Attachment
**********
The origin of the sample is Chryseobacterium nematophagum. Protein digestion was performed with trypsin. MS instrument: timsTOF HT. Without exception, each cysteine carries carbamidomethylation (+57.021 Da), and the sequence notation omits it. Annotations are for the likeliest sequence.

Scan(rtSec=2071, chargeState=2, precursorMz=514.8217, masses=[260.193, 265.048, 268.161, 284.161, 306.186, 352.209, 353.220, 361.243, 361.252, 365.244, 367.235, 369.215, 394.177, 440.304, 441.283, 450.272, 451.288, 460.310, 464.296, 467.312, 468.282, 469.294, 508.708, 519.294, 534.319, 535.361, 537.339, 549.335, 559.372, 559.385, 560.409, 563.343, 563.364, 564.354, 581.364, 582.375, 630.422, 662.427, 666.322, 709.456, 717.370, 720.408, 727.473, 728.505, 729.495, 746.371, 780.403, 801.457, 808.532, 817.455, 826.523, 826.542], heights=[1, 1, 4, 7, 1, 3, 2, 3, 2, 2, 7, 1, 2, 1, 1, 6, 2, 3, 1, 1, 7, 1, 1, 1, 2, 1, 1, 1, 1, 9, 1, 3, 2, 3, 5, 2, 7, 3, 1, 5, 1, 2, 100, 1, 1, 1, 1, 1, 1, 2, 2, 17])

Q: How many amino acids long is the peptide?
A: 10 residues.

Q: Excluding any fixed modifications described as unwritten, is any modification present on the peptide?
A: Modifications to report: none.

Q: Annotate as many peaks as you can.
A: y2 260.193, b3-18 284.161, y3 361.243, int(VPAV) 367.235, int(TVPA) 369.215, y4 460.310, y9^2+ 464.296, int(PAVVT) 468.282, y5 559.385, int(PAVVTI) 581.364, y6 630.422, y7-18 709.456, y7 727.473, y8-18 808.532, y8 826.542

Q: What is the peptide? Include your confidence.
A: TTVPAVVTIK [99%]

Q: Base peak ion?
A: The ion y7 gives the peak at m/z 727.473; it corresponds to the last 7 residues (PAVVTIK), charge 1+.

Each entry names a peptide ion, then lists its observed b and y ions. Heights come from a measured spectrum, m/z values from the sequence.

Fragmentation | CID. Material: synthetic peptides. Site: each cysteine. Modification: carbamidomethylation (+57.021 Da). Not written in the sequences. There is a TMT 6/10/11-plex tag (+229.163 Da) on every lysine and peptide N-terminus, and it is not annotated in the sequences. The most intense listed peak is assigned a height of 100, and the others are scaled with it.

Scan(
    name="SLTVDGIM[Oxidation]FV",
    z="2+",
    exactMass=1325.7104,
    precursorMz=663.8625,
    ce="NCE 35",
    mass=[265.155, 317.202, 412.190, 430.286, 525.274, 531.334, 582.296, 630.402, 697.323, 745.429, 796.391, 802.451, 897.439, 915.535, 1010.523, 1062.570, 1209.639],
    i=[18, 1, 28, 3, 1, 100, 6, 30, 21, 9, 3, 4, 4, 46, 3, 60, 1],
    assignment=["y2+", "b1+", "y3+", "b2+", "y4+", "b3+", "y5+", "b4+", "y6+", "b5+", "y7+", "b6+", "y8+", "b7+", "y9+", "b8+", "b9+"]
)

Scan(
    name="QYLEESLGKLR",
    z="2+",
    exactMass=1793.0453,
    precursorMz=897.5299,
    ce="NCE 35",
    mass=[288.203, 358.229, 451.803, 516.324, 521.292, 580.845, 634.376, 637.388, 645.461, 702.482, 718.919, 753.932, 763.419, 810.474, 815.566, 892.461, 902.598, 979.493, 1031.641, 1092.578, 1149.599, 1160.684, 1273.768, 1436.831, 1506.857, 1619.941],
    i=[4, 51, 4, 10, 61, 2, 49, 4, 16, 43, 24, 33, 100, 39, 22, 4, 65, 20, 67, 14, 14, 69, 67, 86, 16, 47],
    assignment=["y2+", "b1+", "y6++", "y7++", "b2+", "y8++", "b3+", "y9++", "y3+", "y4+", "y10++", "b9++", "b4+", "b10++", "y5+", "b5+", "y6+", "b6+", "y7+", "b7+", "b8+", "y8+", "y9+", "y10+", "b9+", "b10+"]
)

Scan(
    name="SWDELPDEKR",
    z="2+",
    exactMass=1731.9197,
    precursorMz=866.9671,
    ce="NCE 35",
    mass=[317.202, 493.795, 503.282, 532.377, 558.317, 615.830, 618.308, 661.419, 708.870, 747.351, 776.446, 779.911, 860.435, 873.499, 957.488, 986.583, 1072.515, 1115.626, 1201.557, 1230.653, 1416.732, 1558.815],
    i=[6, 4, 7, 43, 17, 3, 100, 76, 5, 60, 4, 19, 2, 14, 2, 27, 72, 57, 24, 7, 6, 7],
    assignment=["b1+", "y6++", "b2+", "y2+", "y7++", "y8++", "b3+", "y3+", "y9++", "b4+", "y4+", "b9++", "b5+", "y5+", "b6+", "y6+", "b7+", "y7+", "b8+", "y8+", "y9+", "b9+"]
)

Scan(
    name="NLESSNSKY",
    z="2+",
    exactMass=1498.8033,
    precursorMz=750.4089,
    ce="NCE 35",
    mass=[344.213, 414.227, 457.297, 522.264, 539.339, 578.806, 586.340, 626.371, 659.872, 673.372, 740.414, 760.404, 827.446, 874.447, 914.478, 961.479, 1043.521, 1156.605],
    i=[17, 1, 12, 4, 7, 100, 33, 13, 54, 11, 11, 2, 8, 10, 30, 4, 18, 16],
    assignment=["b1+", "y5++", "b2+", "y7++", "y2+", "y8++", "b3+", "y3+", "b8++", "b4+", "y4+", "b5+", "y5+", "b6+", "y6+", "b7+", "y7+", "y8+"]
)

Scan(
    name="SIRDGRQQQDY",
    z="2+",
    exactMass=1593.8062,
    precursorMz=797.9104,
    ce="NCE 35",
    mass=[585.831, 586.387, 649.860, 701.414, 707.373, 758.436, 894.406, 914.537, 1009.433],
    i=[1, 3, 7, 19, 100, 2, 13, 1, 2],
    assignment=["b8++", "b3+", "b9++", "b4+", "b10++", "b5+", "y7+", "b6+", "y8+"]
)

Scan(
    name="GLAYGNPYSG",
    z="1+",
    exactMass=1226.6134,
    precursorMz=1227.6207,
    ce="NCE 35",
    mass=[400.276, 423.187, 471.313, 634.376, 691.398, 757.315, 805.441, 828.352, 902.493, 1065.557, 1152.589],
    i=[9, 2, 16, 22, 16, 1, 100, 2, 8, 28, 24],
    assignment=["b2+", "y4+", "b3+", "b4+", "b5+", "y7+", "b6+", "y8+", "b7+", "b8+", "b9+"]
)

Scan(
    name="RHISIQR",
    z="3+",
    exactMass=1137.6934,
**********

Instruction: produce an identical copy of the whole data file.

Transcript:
The origin of the sample is Chryseobacterium nematophagum. Protein digestion was performed with trypsin. MS instrument: timsTOF HT. Without exception, each cysteine carries carbamidomethylation (+57.021 Da), and the sequence notation omits it. Annotations are for the likeliest sequence.

Scan(rtSec=2071, chargeState=2, precursorMz=514.8217, masses=[260.193, 265.048, 268.161, 284.161, 306.186, 352.209, 353.220, 361.243, 361.252, 365.244, 367.235, 369.215, 394.177, 440.304, 441.283, 450.272, 451.288, 460.310, 464.296, 467.312, 468.282, 469.294, 508.708, 519.294, 534.319, 535.361, 537.339, 549.335, 559.372, 559.385, 560.409, 563.343, 563.364, 564.354, 581.364, 582.375, 630.422, 662.427, 666.322, 709.456, 717.370, 720.408, 727.473, 728.505, 729.495, 746.371, 780.403, 801.457, 808.532, 817.455, 826.523, 826.542], heights=[1, 1, 4, 7, 1, 3, 2, 3, 2, 2, 7, 1, 2, 1, 1, 6, 2, 3, 1, 1, 7, 1, 1, 1, 2, 1, 1, 1, 1, 9, 1, 3, 2, 3, 5, 2, 7, 3, 1, 5, 1, 2, 100, 1, 1, 1, 1, 1, 1, 2, 2, 17])

Q: How many amino acids long is the peptide?
A: 10 residues.

Q: Excluding any fixed modifications described as unwritten, is any modification present on the peptide?
A: Modifications to report: none.

Q: Annotate as many peaks as you can.
A: y2 260.193, b3-18 284.161, y3 361.243, int(VPAV) 367.235, int(TVPA) 369.215, y4 460.310, y9^2+ 464.296, int(PAVVT) 468.282, y5 559.385, int(PAVVTI) 581.364, y6 630.422, y7-18 709.456, y7 727.473, y8-18 808.532, y8 826.542

Q: What is the peptide? Include your confidence.
A: TTVPAVVTIK [99%]

Q: Base peak ion?
A: The ion y7 gives the peak at m/z 727.473; it corresponds to the last 7 residues (PAVVTIK), charge 1+.

Each entry names a peptide ion, then lists its observed b and y ions. Heights come from a measured spectrum, m/z values from the sequence.

Fragmentation | CID. Material: synthetic peptides. Site: each cysteine. Modification: carbamidomethylation (+57.021 Da). Not written in the sequences. There is a TMT 6/10/11-plex tag (+229.163 Da) on every lysine and peptide N-terminus, and it is not annotated in the sequences. The most intense listed peak is assigned a height of 100, and the others are scaled with it.

Scan(
    name="SLTVDGIM[Oxidation]FV",
    z="2+",
    exactMass=1325.7104,
    precursorMz=663.8625,
    ce="NCE 35",
    mass=[265.155, 317.202, 412.190, 430.286, 525.274, 531.334, 582.296, 630.402, 697.323, 745.429, 796.391, 802.451, 897.439, 915.535, 1010.523, 1062.570, 1209.639],
    i=[18, 1, 28, 3, 1, 100, 6, 30, 21, 9, 3, 4, 4, 46, 3, 60, 1],
    assignment=["y2+", "b1+", "y3+", "b2+", "y4+", "b3+", "y5+", "b4+", "y6+", "b5+", "y7+", "b6+", "y8+", "b7+", "y9+", "b8+", "b9+"]
)

Scan(
    name="QYLEESLGKLR",
    z="2+",
    exactMass=1793.0453,
    precursorMz=897.5299,
    ce="NCE 35",
    mass=[288.203, 358.229, 451.803, 516.324, 521.292, 580.845, 634.376, 637.388, 645.461, 702.482, 718.919, 753.932, 763.419, 810.474, 815.566, 892.461, 902.598, 979.493, 1031.641, 1092.578, 1149.599, 1160.684, 1273.768, 1436.831, 1506.857, 1619.941],
    i=[4, 51, 4, 10, 61, 2, 49, 4, 16, 43, 24, 33, 100, 39, 22, 4, 65, 20, 67, 14, 14, 69, 67, 86, 16, 47],
    assignment=["y2+", "b1+", "y6++", "y7++", "b2+", "y8++", "b3+", "y9++", "y3+", "y4+", "y10++", "b9++", "b4+", "b10++", "y5+", "b5+", "y6+", "b6+", "y7+", "b7+", "b8+", "y8+", "y9+", "y10+", "b9+", "b10+"]
)

Scan(
    name="SWDELPDEKR",
    z="2+",
    exactMass=1731.9197,
    precursorMz=866.9671,
    ce="NCE 35",
    mass=[317.202, 493.795, 503.282, 532.377, 558.317, 615.830, 618.308, 661.419, 708.870, 747.351, 776.446, 779.911, 860.435, 873.499, 957.488, 986.583, 1072.515, 1115.626, 1201.557, 1230.653, 1416.732, 1558.815],
    i=[6, 4, 7, 43, 17, 3, 100, 76, 5, 60, 4, 19, 2, 14, 2, 27, 72, 57, 24, 7, 6, 7],
    assignment=["b1+", "y6++", "b2+", "y2+", "y7++", "y8++", "b3+", "y3+", "y9++", "b4+", "y4+", "b9++", "b5+", "y5+", "b6+", "y6+", "b7+", "y7+", "b8+", "y8+", "y9+", "b9+"]
)

Scan(
    name="NLESSNSKY",
    z="2+",
    exactMass=1498.8033,
    precursorMz=750.4089,
    ce="NCE 35",
    mass=[344.213, 414.227, 457.297, 522.264, 539.339, 578.806, 586.340, 626.371, 659.872, 673.372, 740.414, 760.404, 827.446, 874.447, 914.478, 961.479, 1043.521, 1156.605],
    i=[17, 1, 12, 4, 7, 100, 33, 13, 54, 11, 11, 2, 8, 10, 30, 4, 18, 16],
    assignment=["b1+", "y5++", "b2+", "y7++", "y2+", "y8++", "b3+", "y3+", "b8++", "b4+", "y4+", "b5+", "y5+", "b6+", "y6+", "b7+", "y7+", "y8+"]
)

Scan(
    name="SIRDGRQQQDY",
    z="2+",
    exactMass=1593.8062,
    precursorMz=797.9104,
    ce="NCE 35",
    mass=[585.831, 586.387, 649.860, 701.414, 707.373, 758.436, 894.406, 914.537, 1009.433],
    i=[1, 3, 7, 19, 100, 2, 13, 1, 2],
    assignment=["b8++", "b3+", "b9++", "b4+", "b10++", "b5+", "y7+", "b6+", "y8+"]
)

Scan(
    name="GLAYGNPYSG",
    z="1+",
    exactMass=1226.6134,
    precursorMz=1227.6207,
    ce="NCE 35",
    mass=[400.276, 423.187, 471.313, 634.376, 691.398, 757.315, 805.441, 828.352, 902.493, 1065.557, 1152.589],
    i=[9, 2, 16, 22, 16, 1, 100, 2, 8, 28, 24],
    assignment=["b2+", "y4+", "b3+", "b4+", "b5+", "y7+", "b6+", "y8+", "b7+", "b8+", "b9+"]
)

Scan(
    name="RHISIQR",
    z="3+",
    exactMass=1137.6934,